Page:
A pet’s cancer diagnosis can be devastating, but it may not mean a shortened lifespan. Recent advances in veterinary oncology have made many treatment options available that can put a pet’s cancer into remission, or, in some cases, even provide a cure. “Cancer” encompasses a wide variety of different tumors—some that require just surgery to eliminate, and some that require further investigation. It’s important to know the type of cancer, the stage of cancer, and the grade of cancer, because many types of cancer are very treatable, and the word “cancer” should not automatically imply a death sentence for your pet.
If your family veterinarian has diagnosed cancer in your beloved pet, Charleston Veterinary Referral Center’s (CVRC) Oncology Department can evaluate her and offer treatment options to prolong her life and improve the quality of it.
What to Do if You Think Your Pet May Have Cancer
According to the American Veterinary Medical Association, 25% of all dogs and 50% of dogs over age 10 will develop cancer. Although there is less information about cancer in cats, our feline friends also commonly develop cancer. Any body system can develop cancer, and clinical signs vary according to the organs affected, but can include:
- A lump of mass anywhere on your pet's body
- Difficulty eating, or a decreased appetite
- Weight loss
- Persistent vomiting or diarrhea
- Difficulty breathing
- Blood from the nose or mouth
- Abdominal swelling
- A wound that will not heal
- Limping or lameness
If your pet shows any of these signs, or is not acting herself, see your family veterinarian immediately. Other diseases can cause the same clinical signs, but reaching a diagnosis as quickly as possible is important, as cancer will not resolve on its own and early detection is critical for successful treatment.
After Your Pet’s Cancer Diagnosis
CVRC’s oncology department is dedicated to treating cancer in pets, and includes several board-certified veterinary oncologists who have extensive training and expertise. If your family veterinarian suspects your pet has cancer, or has diagnosed cancer, the next step is to schedule a consultation with our oncology department. During the appointment, a veterinary oncologist will discuss the various treatment options available, and will establish a treatment plan specific for your pet’s type of cancer and body system involvement. Common cancer treatments include:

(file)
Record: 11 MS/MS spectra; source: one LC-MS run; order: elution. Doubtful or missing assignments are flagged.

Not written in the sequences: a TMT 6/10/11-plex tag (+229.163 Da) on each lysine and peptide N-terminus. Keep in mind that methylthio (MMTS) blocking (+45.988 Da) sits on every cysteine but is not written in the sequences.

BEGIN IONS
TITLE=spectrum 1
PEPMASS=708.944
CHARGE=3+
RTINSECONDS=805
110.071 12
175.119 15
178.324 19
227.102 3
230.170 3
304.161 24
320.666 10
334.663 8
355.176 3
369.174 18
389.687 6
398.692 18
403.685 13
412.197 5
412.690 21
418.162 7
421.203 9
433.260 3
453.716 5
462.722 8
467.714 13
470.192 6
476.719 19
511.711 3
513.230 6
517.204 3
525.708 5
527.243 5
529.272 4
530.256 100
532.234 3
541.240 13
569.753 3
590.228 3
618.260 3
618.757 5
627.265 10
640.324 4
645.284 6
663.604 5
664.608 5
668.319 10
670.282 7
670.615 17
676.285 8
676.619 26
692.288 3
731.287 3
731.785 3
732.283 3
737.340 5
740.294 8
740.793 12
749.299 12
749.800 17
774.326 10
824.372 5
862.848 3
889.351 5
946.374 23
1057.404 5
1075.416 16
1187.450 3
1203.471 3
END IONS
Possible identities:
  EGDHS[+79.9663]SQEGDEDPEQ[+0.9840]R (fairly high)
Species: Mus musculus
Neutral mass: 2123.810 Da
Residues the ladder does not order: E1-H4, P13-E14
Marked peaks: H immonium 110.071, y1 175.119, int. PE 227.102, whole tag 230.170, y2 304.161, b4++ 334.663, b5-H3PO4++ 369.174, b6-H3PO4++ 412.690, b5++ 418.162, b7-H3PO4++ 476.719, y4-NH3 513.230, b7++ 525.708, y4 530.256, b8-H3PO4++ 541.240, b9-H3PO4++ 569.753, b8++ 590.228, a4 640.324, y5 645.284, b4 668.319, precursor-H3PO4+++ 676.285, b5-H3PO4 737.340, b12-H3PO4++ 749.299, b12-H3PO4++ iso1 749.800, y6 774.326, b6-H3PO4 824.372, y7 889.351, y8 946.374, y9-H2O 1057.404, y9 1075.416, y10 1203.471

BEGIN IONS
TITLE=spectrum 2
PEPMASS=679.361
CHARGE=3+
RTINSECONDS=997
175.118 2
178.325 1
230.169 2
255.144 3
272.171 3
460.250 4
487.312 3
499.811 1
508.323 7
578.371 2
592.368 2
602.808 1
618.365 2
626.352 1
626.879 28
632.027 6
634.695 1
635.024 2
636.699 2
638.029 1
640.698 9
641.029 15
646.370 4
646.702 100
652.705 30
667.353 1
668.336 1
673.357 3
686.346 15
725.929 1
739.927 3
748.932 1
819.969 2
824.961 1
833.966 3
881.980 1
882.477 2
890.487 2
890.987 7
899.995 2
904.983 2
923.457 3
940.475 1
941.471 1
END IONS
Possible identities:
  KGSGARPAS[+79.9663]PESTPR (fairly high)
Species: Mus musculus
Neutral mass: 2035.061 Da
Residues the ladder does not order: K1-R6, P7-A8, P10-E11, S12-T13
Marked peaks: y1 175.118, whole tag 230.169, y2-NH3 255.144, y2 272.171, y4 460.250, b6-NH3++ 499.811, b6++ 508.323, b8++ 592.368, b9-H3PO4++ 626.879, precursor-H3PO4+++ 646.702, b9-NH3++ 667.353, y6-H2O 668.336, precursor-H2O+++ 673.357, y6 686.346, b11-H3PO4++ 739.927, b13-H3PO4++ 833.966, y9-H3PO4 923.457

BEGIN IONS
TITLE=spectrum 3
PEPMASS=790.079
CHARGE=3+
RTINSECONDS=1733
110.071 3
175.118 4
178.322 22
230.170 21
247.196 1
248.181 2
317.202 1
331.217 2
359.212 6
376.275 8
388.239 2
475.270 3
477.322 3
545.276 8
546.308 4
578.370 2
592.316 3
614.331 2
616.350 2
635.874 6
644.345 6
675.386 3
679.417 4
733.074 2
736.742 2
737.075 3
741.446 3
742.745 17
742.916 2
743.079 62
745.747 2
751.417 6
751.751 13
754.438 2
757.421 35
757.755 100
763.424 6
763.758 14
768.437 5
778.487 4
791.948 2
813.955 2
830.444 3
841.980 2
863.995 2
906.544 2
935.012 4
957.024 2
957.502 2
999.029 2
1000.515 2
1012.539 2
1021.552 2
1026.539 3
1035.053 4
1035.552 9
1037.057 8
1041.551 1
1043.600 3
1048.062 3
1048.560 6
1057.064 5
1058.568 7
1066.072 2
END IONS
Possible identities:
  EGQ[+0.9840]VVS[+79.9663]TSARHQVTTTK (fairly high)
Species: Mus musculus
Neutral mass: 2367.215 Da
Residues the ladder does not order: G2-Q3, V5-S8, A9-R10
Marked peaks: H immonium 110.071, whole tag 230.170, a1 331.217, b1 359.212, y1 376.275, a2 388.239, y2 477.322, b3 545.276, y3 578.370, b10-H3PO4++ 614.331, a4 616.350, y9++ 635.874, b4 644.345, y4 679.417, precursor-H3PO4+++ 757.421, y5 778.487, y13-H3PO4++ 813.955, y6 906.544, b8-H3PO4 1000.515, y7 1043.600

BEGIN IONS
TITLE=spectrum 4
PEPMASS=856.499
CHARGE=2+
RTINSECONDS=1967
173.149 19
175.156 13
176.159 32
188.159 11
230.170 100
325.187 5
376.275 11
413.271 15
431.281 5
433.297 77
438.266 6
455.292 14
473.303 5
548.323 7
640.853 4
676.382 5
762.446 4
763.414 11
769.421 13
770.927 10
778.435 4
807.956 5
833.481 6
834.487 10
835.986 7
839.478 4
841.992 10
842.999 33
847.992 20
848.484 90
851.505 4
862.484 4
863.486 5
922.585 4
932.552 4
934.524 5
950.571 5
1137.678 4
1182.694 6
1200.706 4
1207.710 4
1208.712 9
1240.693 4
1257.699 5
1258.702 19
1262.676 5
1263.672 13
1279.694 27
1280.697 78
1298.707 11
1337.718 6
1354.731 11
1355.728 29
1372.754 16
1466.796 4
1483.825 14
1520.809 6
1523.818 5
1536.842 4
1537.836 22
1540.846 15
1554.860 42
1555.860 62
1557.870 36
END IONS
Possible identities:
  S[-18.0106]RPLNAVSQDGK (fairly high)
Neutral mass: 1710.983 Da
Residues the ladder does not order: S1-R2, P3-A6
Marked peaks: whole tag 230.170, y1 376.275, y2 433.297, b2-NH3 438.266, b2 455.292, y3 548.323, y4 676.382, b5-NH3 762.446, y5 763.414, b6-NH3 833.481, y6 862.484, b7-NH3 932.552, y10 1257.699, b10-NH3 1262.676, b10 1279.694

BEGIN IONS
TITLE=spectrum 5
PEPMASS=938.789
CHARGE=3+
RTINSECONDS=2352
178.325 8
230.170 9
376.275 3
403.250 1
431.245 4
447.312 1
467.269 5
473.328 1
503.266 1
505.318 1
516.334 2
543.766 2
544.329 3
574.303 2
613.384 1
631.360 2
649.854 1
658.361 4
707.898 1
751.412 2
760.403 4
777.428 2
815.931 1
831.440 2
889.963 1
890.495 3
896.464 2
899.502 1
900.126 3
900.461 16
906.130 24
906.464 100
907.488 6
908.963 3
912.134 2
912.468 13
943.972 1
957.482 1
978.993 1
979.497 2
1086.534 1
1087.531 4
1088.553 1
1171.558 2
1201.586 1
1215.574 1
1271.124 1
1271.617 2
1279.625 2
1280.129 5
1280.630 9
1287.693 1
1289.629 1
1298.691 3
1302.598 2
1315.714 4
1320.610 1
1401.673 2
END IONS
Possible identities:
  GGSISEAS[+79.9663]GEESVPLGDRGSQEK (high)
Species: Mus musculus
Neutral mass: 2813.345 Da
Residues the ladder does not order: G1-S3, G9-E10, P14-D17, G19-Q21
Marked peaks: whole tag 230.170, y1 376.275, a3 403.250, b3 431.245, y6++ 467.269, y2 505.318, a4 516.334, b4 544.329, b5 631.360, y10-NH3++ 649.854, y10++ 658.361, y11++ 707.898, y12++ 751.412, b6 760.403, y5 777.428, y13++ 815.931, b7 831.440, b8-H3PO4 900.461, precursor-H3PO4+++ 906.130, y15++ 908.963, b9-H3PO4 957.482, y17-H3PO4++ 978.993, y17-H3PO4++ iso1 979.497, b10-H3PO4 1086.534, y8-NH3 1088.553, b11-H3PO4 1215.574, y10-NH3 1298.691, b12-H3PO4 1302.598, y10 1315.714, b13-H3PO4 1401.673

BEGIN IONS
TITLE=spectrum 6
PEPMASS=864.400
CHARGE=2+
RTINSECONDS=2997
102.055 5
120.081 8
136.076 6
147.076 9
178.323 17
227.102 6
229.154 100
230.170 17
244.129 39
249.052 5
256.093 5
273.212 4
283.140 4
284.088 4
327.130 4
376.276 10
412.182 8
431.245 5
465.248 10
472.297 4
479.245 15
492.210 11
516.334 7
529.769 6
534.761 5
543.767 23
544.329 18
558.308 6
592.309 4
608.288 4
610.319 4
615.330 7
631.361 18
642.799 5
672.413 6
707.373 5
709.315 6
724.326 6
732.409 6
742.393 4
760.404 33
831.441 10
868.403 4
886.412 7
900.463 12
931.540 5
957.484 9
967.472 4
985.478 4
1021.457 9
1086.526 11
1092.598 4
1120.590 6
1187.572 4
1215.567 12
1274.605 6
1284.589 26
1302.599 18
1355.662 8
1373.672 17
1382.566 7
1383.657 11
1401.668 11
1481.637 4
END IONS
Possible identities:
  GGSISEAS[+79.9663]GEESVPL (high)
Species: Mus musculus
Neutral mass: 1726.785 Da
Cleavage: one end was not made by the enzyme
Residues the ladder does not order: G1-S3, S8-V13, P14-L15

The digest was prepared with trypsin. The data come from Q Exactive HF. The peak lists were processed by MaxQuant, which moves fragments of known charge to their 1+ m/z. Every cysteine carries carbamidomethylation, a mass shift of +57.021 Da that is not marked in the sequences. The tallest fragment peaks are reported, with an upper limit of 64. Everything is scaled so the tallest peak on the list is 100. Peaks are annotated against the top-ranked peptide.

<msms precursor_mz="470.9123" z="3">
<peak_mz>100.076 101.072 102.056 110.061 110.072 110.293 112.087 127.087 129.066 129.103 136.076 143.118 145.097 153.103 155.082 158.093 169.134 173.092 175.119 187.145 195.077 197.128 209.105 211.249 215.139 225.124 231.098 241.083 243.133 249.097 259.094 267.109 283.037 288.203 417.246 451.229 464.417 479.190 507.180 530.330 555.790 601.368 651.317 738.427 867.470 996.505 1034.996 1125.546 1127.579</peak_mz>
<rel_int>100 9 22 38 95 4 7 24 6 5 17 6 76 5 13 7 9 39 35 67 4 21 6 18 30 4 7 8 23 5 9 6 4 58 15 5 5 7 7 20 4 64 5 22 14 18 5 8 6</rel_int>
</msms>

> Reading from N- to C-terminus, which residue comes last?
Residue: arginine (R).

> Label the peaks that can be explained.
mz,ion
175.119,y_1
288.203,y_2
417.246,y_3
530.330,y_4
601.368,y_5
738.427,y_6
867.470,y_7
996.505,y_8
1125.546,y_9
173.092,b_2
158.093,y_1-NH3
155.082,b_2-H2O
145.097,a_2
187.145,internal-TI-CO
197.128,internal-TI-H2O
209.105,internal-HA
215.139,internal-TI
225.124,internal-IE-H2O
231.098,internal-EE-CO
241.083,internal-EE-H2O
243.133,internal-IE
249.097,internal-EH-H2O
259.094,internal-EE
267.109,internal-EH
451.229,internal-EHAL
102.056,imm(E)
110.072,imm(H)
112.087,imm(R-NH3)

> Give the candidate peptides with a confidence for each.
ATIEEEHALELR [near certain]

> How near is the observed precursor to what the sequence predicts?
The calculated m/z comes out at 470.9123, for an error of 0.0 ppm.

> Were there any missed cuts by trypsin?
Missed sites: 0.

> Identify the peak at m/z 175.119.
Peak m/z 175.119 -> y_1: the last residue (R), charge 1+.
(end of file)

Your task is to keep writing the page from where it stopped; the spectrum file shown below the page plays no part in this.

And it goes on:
- Surgery to remove cancerous tissue
- Chemotherapy, which is the administration of medication that acts directly on cancer cells to prevent them from maturing or reproducing
- Electrochemotherapy, which is the delivery of electric pulses to cancer cells after injecting chemotherapy medication to allow better drug penetration into the cancer cells
- Radiation therapy, which is applied directly to cancerous tissue to kill cancer cells
Treatment methods are often combined to help ensure successful treatment for your pet. For example, a pet’s cancerous tumor may be surgically removed, and chemotherapy medications and radiation may also be used to kill cancer cells that have spread beyond the mass.
Chemotherapy Use for Pet Cancer Treatment
Chemotherapy, which involves the administration of a variety of medications that affect cancer cells, is the most common form of cancer treatment, and is included in most treatment protocols. Some chemotherapy medications come in tablet form that can be given at home, but many must be given by injection during a veterinary appointment.
During a typical chemotherapy appointment, a full exam, including lab work, is performed before medication administration to ensure your pet is healthy enough to receive treatment. Some medications take only minutes to administer, but others may require slow administration through an intravenous catheter over a longer time period to minimize side effects. Most chemotherapy appointments take 30 to 60 minutes. The number of treatments prescribed will depend on the type of cancer, its severity, and your pet’s treatment response.
Chemotherapy Side Effects
The goal of chemotherapy is to not only prolong your pet’s life, but also to maintain good quality of life. Pet chemotherapy differs from human chemotherapy in that veterinary professionals believe the treatment should never be worse than the cancer itself. Chemotherapy medications are administered to pets in lower doses that do not cause the severe side effects that we are familiar with in human patients, such as hair loss and illness.
The most common side effects that pets experience are decreased appetite and mild nausea, which can often be controlled by medication. Some chemotherapy medications cause bone marrow suppression, which decreases blood cell production. Blood tests are performed before chemotherapy treatments to ensure the pet’s blood cell population is sufficient to maintain good health.
Pet Chemotherapy Treatment Outcome
Once diagnostic tests confirm your pet's cancer type, our oncology team will let you know the expected treatment outcome. Some cancers can be cured, and some can be kept in remission for long periods of time, while others may not respond to chemotherapy at all. While we can predict the expected outcome based on other pets' treatment response, each pet is an individual. Regardless of the treatment outcome, our goal is to help your pet have the best quality of life during and after treatment. If you have questions about pet cancer, or if you would like to schedule an appointment with our oncology department, contact our Oncology Coordinator at 843.614.8387.